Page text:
Down through the decades, there have always been guests of considerable note to the Rose Hill Campus. In McCann’s day, however, there was one guest in particular who must have been of great interest to her: an Episcopalian priest named James Roosevelt Bayley, whom McCann and the sisters would receive hospitably whenever he came to visit with his friend, McCloskey. Bayley happened to be the nephew of a certain Elizabeth Bayley, better known by her married name, Seton. It was a great joy to McCann and the others when after his conversion to Catholicism, James Bayley would return to Rose Hill to continue his studies, ultimately to be ordained as a Catholic priest who would serve as Fordham’s third president and final diocesan president before the arrival of the Jesuits.

After her time at Fordham, Mary Basilia was temporarily transferred to a hospital in St. Louis, Missouri, but was called back to New York the following year. In the interim, the Sisters of Charity of New York had been established as a new order, separate from the Sisters of Charity in Emmitsburg. McCann had an option to stay with either order, but she joined the New York Sisters, serving for a time at St. Paul’s School, one of the Sisters’ Brooklyn missions, under local superior, friend and fellow former Fordham infirmarian, Sr. Constantia Hull. In fact, Hull was present the day that the mother general of the New York Sisters came in person to deliver the details of McCann’s next assignment: Halifax.

In 1849, Bishop William Walsh of Halifax, Nova Scotia, asked the Sisters of Charity of New York to send a contingent to help teach the growing population of children of Irish immigrants there. McCann, renowned for her vibrant spirituality, leadership and love for children, led a small group of sisters north to establish a Canadian community, arriving aboard the Cambria on May 11th of that year. In Halifax, McCann founded St. Mary’s School, as well as St. Mary’s Orphanage for Girls. She also established night schools, offering literacy classes for adults, particularly adults of the poor and marginalized of her day — the Catholic Irish immigrants and the rural black community.

Many girls in Halifax were drawn to the sisters and their work, just as McCann herself had been attracted by the community in Emmitsburg. As more and more young women sought entrance into the Nova Scotia community, Bishop Walsh helped McCann and the others to become an independent congregation unto themselves. The novitiate was opened to postulants in 1855, and Mother Basilia McCann took charge of the newly established motherhouse. During her time as superior, she was beloved of her sisters and of the community they served. The Sisters of Charity of Halifax is still a thriving congregation with missions worldwide, and Mother Mary Basilia is regarded as one of the great figures in Nova Scotian history.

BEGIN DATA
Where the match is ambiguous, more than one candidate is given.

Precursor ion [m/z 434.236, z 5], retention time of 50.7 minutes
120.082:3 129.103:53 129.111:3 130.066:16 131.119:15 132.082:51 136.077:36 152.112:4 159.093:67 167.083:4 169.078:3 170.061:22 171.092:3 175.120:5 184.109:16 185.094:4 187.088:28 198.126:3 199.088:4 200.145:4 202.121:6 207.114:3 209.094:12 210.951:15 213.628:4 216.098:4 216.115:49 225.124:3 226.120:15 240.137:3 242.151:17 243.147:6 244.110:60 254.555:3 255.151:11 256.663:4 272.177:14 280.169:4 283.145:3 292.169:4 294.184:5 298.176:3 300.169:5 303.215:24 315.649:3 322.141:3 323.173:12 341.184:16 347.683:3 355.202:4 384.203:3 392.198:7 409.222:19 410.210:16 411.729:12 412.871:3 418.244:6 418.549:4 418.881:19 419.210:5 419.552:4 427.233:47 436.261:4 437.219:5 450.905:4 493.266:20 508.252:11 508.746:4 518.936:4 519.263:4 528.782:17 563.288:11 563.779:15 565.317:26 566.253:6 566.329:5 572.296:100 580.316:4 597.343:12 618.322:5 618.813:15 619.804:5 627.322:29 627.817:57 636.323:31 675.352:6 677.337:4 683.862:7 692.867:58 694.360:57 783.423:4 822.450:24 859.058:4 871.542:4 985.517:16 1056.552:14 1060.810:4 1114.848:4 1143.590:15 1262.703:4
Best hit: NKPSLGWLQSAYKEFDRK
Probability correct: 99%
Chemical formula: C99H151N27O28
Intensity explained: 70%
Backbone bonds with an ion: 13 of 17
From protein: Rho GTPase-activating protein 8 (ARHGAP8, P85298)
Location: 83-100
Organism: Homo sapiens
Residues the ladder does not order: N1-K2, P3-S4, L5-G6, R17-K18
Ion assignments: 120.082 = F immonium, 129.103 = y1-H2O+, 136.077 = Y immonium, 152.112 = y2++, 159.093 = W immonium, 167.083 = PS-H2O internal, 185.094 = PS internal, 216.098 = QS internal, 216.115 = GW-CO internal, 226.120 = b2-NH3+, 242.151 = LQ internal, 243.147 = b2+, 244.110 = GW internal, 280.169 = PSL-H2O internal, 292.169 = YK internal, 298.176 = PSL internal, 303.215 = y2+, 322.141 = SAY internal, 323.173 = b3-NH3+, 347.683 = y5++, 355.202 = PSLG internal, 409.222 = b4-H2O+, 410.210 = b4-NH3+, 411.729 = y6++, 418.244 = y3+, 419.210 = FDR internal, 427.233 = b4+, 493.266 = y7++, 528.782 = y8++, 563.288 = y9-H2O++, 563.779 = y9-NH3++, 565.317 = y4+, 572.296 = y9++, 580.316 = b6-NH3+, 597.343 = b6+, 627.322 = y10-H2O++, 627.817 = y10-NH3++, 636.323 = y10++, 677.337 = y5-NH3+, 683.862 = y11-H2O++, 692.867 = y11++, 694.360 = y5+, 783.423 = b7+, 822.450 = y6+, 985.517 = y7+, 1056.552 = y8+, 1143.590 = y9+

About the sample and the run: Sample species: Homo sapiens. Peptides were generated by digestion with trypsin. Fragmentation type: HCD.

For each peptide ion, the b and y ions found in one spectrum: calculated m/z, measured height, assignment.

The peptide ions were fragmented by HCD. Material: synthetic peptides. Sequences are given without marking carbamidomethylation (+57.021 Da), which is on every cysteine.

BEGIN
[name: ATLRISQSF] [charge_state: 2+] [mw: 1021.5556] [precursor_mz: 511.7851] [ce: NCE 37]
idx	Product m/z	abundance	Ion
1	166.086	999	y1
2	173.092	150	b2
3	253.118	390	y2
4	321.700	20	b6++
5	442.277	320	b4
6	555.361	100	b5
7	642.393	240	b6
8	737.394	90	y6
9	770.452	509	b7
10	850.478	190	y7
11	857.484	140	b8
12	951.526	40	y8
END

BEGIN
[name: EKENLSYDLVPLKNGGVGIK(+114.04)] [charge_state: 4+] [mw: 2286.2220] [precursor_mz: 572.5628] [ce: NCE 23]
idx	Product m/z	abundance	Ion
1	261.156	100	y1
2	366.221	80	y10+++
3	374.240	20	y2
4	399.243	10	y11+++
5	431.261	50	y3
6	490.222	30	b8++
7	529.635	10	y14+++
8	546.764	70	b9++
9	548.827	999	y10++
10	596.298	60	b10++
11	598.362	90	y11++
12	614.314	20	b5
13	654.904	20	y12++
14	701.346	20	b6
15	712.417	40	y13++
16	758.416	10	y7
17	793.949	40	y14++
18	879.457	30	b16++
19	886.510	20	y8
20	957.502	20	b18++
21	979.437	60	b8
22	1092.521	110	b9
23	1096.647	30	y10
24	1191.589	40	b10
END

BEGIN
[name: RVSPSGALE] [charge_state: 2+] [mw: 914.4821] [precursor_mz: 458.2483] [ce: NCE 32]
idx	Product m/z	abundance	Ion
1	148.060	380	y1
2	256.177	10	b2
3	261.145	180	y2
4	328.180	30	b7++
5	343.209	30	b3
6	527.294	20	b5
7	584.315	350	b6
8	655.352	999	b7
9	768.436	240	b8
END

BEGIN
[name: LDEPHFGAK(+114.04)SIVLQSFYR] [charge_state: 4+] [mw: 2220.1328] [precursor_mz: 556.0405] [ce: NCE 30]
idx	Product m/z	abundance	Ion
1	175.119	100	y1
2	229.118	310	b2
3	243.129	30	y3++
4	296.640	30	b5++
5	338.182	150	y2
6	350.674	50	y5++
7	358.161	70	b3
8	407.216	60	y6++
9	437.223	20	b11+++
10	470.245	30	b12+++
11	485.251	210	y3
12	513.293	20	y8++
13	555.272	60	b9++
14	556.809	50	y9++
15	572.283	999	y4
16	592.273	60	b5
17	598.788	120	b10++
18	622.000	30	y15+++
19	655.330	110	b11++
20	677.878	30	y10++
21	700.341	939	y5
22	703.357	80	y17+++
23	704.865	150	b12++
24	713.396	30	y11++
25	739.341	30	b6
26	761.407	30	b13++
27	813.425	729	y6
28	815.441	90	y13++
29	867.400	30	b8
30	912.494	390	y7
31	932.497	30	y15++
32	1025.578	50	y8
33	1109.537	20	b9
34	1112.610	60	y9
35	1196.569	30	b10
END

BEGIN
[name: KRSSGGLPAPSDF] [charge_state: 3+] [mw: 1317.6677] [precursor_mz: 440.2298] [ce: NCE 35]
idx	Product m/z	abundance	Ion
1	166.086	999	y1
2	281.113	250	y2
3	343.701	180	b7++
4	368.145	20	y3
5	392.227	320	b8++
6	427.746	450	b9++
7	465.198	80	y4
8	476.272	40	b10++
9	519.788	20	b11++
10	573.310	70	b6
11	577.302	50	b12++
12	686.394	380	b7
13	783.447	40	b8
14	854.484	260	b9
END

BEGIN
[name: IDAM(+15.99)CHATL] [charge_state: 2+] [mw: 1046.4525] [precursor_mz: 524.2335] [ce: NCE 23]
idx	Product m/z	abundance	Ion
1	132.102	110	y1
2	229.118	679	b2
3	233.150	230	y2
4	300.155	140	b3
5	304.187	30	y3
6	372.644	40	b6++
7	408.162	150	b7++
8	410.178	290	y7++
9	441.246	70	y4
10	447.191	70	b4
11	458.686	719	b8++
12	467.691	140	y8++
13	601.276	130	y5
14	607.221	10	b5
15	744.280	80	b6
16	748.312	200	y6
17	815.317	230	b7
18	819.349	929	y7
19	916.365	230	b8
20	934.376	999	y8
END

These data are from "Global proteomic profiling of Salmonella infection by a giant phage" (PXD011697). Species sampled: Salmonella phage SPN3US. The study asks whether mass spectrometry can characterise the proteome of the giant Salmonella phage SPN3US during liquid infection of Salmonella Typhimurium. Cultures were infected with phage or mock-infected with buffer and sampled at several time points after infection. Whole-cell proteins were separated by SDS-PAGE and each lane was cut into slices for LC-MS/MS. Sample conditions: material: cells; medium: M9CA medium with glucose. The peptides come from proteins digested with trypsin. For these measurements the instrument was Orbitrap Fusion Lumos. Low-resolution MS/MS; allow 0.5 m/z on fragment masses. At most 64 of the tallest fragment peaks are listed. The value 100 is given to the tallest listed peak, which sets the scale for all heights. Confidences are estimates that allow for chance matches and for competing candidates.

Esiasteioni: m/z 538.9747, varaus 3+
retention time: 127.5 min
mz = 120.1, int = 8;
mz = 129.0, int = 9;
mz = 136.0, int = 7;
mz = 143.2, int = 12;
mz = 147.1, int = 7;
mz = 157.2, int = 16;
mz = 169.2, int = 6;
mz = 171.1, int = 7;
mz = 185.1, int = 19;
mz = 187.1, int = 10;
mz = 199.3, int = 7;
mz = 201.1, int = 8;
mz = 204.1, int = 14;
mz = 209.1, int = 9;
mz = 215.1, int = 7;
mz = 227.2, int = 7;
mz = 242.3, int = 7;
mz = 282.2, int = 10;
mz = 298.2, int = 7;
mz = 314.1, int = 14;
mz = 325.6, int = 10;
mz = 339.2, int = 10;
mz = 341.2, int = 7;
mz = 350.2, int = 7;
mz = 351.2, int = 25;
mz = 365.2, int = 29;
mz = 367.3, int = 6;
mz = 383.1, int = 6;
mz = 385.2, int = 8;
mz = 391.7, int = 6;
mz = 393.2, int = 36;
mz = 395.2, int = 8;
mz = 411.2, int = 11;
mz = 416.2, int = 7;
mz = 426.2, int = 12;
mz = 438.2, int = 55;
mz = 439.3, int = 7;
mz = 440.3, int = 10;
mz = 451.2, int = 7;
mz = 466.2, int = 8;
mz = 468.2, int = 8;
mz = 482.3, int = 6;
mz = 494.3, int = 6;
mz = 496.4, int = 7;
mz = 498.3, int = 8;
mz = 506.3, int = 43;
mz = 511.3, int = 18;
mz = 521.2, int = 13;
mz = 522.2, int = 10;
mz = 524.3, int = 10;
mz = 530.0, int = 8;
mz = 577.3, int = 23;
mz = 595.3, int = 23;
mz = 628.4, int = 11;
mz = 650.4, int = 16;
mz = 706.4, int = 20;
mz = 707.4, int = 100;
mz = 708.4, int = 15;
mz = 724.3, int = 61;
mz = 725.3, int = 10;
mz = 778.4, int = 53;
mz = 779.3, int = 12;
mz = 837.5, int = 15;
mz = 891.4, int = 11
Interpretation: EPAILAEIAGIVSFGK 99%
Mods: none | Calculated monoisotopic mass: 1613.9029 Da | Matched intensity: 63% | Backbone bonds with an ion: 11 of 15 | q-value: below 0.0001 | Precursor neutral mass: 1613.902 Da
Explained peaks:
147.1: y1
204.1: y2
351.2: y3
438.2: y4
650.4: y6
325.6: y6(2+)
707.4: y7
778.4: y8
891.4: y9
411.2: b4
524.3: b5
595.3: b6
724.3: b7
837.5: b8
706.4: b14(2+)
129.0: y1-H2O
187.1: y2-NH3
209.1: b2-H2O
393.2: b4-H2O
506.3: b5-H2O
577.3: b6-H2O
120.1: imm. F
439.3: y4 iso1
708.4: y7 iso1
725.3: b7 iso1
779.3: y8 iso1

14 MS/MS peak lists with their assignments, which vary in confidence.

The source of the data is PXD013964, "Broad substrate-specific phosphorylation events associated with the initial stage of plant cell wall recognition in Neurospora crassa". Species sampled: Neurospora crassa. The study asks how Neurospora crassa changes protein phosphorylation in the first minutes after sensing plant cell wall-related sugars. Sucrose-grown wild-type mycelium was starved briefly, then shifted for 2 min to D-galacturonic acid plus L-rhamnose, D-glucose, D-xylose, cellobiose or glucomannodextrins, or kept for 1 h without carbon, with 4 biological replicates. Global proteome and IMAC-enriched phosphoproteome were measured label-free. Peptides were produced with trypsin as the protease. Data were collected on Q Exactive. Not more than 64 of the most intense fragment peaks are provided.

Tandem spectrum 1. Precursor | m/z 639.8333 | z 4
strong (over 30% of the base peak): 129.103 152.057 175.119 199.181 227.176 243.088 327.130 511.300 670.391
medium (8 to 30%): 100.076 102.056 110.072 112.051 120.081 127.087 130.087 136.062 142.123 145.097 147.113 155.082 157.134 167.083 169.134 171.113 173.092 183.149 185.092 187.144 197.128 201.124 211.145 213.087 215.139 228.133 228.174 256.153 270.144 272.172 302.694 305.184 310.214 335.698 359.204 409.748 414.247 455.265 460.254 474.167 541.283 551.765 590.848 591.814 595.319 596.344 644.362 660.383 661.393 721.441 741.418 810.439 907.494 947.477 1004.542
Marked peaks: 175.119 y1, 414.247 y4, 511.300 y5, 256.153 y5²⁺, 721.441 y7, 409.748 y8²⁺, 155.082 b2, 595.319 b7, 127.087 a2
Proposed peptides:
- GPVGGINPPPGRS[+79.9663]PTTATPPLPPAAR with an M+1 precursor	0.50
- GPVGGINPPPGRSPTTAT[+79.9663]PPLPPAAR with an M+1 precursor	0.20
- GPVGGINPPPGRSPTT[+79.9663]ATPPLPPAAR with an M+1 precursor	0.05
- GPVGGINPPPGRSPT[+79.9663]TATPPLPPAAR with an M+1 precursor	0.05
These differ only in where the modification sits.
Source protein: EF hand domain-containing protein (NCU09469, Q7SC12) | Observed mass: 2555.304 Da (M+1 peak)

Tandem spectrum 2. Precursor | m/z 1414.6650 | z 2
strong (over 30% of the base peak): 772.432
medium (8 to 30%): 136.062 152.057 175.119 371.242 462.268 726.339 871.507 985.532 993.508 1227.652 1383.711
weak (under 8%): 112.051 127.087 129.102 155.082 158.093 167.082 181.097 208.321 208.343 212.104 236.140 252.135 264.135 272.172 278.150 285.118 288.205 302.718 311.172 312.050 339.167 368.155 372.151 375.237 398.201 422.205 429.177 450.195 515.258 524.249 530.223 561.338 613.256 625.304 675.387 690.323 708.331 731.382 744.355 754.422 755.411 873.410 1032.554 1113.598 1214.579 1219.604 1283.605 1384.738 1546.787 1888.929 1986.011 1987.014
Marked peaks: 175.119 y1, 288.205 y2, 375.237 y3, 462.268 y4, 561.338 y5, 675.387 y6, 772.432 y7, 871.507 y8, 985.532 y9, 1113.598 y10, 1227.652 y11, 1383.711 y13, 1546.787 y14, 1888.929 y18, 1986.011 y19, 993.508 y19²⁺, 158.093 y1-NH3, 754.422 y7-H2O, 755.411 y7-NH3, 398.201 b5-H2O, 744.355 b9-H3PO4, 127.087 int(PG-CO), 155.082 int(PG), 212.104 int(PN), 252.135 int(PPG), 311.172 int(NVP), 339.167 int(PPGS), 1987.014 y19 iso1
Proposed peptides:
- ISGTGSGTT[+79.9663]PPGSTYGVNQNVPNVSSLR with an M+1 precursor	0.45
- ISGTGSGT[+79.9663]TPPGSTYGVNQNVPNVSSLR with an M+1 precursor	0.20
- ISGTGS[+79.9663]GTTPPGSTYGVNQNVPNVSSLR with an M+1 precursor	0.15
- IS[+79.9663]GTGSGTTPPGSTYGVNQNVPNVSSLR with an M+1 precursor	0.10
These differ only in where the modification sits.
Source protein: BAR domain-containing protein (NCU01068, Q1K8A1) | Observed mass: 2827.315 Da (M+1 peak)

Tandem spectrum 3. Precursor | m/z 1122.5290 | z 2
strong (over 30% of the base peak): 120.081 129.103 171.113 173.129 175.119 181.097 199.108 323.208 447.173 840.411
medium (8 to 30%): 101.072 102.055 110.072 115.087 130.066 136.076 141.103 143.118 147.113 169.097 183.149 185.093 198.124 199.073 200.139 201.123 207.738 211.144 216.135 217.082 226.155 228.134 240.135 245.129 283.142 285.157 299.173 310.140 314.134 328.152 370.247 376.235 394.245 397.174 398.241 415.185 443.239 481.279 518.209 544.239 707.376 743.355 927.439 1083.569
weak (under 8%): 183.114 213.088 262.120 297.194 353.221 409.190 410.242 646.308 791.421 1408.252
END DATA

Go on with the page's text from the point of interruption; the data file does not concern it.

As noted by a biographer, McCann was “tall with a dark complexion and very penetrating black eyes, which would kindle with disapproval, or beam with sympathy and kindness, as the occasion called.” She is further described as “a person of vast experience, a clever businesswoman, and a genuine Sister of Charity”— certainly an accurate description given Basilia’s many accomplishments.

In 1858, leaving behind a well-established community in Canada, McCann returned to the Bronx to serve at the Academy of Mount Saint Vincent, which in 1911 would become the College of Mount Saint Vincent, the first degree-granting women’s college in New York City.

Mother Mary Basilia McCann, first among the first women of Fordham, spent the last decade of her life serving at St. Mary’s Orphanage in Jersey City, where she died on October 27, 1870.


Sr. Mary Clement Cahill, SC

Sr. Mary Clement was born Ellen Cahill in Ballynakill, Queens County, Ireland on February 22, 1814. She came from a farming family, the daughter of Michael Cahill and Sarah Moore Cahill. She likely immigrated to America with her family, arriving in this country sometime before 1834, when she would join the Sisters of Charity in April of that year at Emmitsburg, Maryland. She took her vows two years later in 1836.

Cahill was involved in hospital work from the very start of her religious life. Before her time at Fordham, Sr. Mary Clement was stationed at Charity Hospital in New Orleans as well as at other facilities in Missouri. Her nursing experience certainly served her well during her stint as an infirmarian at Rose Hill, where she arrived in 1844 to care for the boys of St. John’s College. By the 1850s, she was again serving in the South at ministries including Mobile City Hospital in Alabama and Charity Hospital in Louisiana for a second stint.

Recorded in the Sisters’ Province Annals of 1882, the remembrances of a former colleague, Sr. Adele, describe Sr. Mary Clement as having “nothing foolish about her” and being “exact to the time and place…always there, and never tried.” Sr. Adele goes on to recall how Cahill demanded as much of the sisters serving under her as she did of herself: “And she made you do your duty, too!”

Sister was, however, not without concern or a sense of humor. Sr. Adele recalled that once during an illness, Mary Clement brought her a bowl of beer to her bedside — a remedy in those days for a number of minor ailments. When the infirm sister groused at the bitter drink, Cahill, with her no-nonsense brand of care exclaimed "Drink it this minute, or I'll pour it all over your head!” Even the discipline of abstaining from meat on Fridays was not beyond Sr. Clemet’s brusk wit: “On Friday mornings she'd come to the refectory, ‘What! no beefsteak! I don't want any breakfast then. Here! give me a cup of coffee!’”

On June 19, 1854, at age 40, Sr. Mary Clement Cahill, SC, died of cholera in St. Louis. Her body was laid out in a storeroom, as opposed to the chapel, for fear of contagion.

Years after Mary Clement was laid to rest, her body was exhumed for transfer to another location. As is noted in the records of the Sisters of Charity, though the bodies near which she had been buried were decomposed, Fr. Higginbotham, who was overseeing the exhumation, found Cahill’s body uncorrupted, with a copy of the Sisters’ formula of vows still held in her hands.